Fortune Magazine recently declared privatized municipal infrastructure “one of the hottest asset classes in the U.S.”  Banks and private-equity firms alike are lining up to bid on toll roads, parking garages, and for the first time ever a major U.S. airport. The city of Chicago has plans to privatize Midway Airport, which could go for as much as $3 billion. 
Chicago is not new to the privatization game. In fact, the city’s lucrative skyway deal became a model for raising government capital to fund highway construction and pay down debt. In 2004 the city received almost $2 billion in exchange for a 99 year toll road lease.  Neighboring Indiana recently announced plans to lease a toll road for 75 years to a Spanish-Australian consortium in exchange for $3.85 billion.  It plans to use the money to fund over 130 local road projects.  Investors like such long-term infrastructure investments because of the relatively steady cash flow and the depreciation benefits. It is estimated that in total, the skyway lease will allow investors to recover anywhere from $300 to $400 million in depreciation benefits alone. 
Almost all privatization plans face political hurdles and municipal infrastructure investors are inevitably forced to take on some political risk. A recession, a war, or even an election may jeopardize the viability of an investment. However, such risks are usually publicized before bidding ever takes place and investors can adjust their expectations accordingly. Bidders simply demand higher returns from such investments than from traditional private property investments to account for the added risk. Investors often fail, however, to account for the legal risks associated with privatization. The risk of litigation relating to the ownership or operation of municipal infrastructure does not end when the bidding begins.
Recent cases in the U.S. and abroad demonstrate that investors must take the potentially high cost of litigation into account when investing in privatized government property. Sydney Airport in Australia was privatized in 2001 and has since been profitable for the investment group involved.  It was dealt a blow, however, when it recently lost a case over anticompetitive practices concerning its landing fee structure.  One of the biggest airport revenue streams is landing fees paid by the airlines. The ability to set these fees is part of the reason airports are such attractive investments. Airlines have argued, however, that privatization can “exacerbate an airport’s natural monopoly” if landing fees are not checked.  One of these airlines took Sydney Airport to court over the issue and won, recovering damages along with more negotiating power in the future.  Although the airport remains profitable, the investment has yielded less revenue than the bidders anticipated. Other privatized airports, including those in Greece, Italy, and New Zealand have recently been subjects of similar anti-competitive allegations.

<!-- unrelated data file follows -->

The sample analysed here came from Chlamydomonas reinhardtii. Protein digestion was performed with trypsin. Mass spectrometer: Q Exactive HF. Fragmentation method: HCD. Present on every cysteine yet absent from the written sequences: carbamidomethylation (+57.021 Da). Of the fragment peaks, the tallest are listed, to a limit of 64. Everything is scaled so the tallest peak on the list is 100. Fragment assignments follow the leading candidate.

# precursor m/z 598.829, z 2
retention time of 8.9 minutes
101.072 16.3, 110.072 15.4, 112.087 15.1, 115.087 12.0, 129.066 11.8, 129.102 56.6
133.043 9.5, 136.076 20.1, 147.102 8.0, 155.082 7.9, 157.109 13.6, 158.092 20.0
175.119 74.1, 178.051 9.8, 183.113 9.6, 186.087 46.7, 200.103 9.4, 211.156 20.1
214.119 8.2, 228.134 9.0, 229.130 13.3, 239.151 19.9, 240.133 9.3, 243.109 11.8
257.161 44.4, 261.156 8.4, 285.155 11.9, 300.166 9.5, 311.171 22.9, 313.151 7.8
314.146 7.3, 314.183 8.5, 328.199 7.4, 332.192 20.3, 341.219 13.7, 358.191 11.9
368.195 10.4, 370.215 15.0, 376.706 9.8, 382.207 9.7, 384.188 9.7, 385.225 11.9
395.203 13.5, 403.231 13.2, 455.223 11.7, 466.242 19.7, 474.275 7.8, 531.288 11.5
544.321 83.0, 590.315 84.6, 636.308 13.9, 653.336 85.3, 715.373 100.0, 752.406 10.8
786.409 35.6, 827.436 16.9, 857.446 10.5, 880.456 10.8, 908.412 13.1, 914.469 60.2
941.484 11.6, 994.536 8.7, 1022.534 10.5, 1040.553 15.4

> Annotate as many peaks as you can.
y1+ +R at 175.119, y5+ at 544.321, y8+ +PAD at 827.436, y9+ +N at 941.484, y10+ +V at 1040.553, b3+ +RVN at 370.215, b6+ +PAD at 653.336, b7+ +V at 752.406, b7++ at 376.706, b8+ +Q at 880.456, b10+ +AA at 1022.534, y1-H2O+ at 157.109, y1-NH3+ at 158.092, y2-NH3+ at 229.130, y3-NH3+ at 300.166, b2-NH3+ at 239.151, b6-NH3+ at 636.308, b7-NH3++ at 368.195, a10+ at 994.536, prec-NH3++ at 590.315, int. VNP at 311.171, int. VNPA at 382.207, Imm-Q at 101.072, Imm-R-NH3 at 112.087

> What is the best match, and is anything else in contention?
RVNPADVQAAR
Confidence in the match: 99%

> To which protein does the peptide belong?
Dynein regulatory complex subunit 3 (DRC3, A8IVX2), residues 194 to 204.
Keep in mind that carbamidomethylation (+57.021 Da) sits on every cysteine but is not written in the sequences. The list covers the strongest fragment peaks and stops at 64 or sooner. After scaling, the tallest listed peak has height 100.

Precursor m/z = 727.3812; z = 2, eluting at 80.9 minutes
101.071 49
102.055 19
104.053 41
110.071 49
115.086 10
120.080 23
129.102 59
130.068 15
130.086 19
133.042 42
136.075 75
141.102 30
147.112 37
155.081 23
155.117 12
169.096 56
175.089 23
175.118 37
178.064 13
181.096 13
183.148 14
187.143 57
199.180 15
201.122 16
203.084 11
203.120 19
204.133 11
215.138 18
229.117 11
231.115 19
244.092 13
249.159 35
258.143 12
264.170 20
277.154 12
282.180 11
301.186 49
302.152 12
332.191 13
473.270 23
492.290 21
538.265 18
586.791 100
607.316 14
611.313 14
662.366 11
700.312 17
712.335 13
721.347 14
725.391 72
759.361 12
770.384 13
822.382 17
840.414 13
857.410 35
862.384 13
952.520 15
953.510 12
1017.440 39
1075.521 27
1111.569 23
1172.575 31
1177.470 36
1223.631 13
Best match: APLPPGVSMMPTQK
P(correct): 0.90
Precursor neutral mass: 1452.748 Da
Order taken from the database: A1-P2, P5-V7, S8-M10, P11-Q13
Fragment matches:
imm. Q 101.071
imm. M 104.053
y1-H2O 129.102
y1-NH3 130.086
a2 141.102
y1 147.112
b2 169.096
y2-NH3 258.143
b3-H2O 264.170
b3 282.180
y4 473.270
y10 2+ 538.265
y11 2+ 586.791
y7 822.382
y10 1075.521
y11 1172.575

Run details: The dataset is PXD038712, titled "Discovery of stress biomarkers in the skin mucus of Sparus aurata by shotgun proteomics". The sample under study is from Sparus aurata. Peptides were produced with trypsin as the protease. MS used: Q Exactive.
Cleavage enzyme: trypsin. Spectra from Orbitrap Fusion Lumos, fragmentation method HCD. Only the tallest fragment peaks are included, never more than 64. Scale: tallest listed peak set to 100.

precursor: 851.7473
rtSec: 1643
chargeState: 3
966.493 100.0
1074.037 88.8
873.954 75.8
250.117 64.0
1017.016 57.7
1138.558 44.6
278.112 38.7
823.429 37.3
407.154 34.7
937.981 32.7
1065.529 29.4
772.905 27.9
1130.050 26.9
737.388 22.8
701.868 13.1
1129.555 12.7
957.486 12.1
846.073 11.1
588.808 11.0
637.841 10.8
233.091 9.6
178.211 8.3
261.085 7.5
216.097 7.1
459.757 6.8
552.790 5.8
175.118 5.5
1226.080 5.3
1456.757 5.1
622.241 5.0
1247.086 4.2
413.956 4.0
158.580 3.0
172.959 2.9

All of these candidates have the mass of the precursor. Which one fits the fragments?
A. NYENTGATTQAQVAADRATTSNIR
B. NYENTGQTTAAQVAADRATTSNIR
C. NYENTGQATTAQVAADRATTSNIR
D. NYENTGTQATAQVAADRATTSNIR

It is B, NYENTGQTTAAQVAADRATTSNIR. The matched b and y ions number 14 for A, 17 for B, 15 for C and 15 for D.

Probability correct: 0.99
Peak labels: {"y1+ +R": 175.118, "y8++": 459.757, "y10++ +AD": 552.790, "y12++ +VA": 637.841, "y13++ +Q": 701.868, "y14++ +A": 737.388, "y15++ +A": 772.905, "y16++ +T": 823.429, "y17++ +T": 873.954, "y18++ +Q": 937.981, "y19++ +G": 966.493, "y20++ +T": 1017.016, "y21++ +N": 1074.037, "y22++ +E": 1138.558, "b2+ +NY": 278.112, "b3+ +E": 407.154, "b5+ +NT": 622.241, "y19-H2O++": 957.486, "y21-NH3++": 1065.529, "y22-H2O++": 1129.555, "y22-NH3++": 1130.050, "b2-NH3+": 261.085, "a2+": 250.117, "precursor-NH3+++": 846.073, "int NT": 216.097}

The risk of costly litigation is not confined to more active investments like airports, nor is it limited to actions of the investors. In 1999, Chicago faced an anti-trust suit concerning its skyway toll operation before the privatization.  The plaintiff argued that the skyway is the only high-speed limited access connection between Indiana and Chicago, and that Chicago’s toll operation is in violation of the Sherman Act.  The Court held for Chicago, concluding that:
Aside from the Skyway, there are substitute routes between Chicago and Indiana. Judicial notice is taken of the location map attached to plaintiffs' responsive pleadings as exhibit A. That map shows that there are other primary competing routes connecting the Indiana Toll Road and the Dan Ryan Expressway located in the Skyway's service area, including Interstate 80/94, consisting of the Borman, Kingery and Bishop Ford Expressways. 
Although the Court ruled for the toll operation, it relied solely on the factual circumstances surrounding the case. The Court’s reasoning is certainly no comfort to potential toll road investors, since a suit involving a different toll road in a different area with a different court room may yield a completely different outcome. The number of substitute roads in an area is usually not within the control of the investment group and the nature of transportation infrastructure leaves it prone to allegations of natural monopolization. Interested investors should consider the impact that an anti-trust violation such as this would have on the investment and adjust accordingly. Even a victory for the operation may result in costly legal fees that diminish returns.
1. Paul Fruchbom, Investors Circle Midway Airport, FORTUNE MAG., Feb. 12, 2007, available at http://money.cnn.com/magazines/fortune/fortune_archive/2007/02/19/8400177/index.htm.
3. Marc Chase & Keith Benman, Skyway Deal Appears Lucrative for Private Investors, Chicago, http://www.tollroadforsale.com/day2sky.php.
4. Patrick Guinane, Lease Bid is $3.85 Billion, http://www.tollroadforsale.com/day3bid.php.
6. Chase & Benman, supra note 3.
7. Supra note 1
12. See Endsley v. City of Chicago, 1999 WL 417918 (N. D. Ill. 1999).
13. Id. at 5; Sherman Act, 15 U.S.C.A. §2 (2004).
14. Supra note 12 at 6